The aquaculture system was very interesting, with two different systems used for plant growing. There were two beds with clay balls that were flood irrigated then allowed to drain. Between these was a bed that had plants on a floating platform with their roots permanently in water.
I think Shunyam's favourite fruits must be mangoes, of which she has several varieties. One which is all eaten by Christmas and another that may not be ripe until almost winter. She also had many avocados with the aim of having ripe avos year round, so perhaps these are her favourites. To overcome poor drainage, more recent avocado plantings are on top of a pile of crusher dust.

Shunyam also had many stone fruit varieties and a few olive trees, plus grapes, mulberries, jaboticabas, passionfruit, pawpaws, persimmons, figs, pomegranates, pineapples, two coconuts and many other things.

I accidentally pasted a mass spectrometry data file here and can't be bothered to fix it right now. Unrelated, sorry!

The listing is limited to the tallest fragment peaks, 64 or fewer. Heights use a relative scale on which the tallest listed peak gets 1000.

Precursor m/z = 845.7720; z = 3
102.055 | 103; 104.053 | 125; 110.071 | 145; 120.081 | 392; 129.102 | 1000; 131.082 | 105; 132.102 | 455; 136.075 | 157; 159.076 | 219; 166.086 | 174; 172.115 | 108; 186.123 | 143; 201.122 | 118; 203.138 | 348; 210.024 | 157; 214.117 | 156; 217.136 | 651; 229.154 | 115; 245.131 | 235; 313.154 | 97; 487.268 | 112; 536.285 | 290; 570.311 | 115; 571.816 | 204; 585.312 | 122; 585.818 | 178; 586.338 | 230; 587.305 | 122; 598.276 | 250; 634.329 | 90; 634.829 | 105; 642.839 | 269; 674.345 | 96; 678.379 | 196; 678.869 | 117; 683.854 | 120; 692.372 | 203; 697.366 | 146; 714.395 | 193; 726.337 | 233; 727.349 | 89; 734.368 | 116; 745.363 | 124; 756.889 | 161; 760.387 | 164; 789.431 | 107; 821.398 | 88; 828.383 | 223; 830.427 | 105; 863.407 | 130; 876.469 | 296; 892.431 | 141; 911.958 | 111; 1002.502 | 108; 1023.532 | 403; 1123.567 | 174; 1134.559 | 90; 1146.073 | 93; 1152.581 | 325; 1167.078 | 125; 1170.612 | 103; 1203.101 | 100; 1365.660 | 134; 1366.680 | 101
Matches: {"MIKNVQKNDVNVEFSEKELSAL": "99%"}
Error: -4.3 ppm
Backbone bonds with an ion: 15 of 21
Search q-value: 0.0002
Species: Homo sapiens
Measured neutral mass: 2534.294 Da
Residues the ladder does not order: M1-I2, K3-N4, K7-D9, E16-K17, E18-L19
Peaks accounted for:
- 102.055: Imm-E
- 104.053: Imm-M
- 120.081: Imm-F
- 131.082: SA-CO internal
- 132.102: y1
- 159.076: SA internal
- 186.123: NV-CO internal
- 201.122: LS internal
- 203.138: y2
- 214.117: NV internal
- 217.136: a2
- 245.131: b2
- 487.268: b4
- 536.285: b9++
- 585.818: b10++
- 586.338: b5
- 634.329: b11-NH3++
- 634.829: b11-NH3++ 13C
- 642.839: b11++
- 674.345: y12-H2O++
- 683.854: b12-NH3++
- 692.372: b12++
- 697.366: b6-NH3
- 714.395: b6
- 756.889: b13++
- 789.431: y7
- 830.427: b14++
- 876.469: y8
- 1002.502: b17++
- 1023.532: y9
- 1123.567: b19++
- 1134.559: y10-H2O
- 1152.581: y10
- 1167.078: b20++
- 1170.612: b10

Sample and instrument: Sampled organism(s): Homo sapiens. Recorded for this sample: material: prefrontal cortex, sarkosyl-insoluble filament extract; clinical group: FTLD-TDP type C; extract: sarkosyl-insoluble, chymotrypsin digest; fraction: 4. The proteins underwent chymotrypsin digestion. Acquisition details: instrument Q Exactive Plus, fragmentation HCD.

After the fabulous tour we enjoyed a scrumptious lunch, there were so many good things to eat.

Thanks to Shunyam for sharing her garden with us.

Tuesday, 24 December 2019

What's flowering and fruiting in late December in the Bellinger Rv Valley?



Crepe Myrtle (Tuscan Red)

Bismarck Palm with Furcrea in foreground

Edible (tastes like Lemon Sorrel) Cranberry Hibiscus

Flowers on Star Fruit


Wax Jambu

Golden Grumichama

Black Grumichama



Brazil Cherry
 or Pitanga or Surinam Cherry


Black self-seeded Passionfruit

Immature Kwai Muk fruit

White Penta


Strongly Perfumed Brunsfeldia

 The local peach below has been grown in this valley for some decades and is well adapted to our climate. It fruited in midsummer.

Local Dwarf White Peach
Local Dwarf White Peach is picked when it looks green but starts to soften.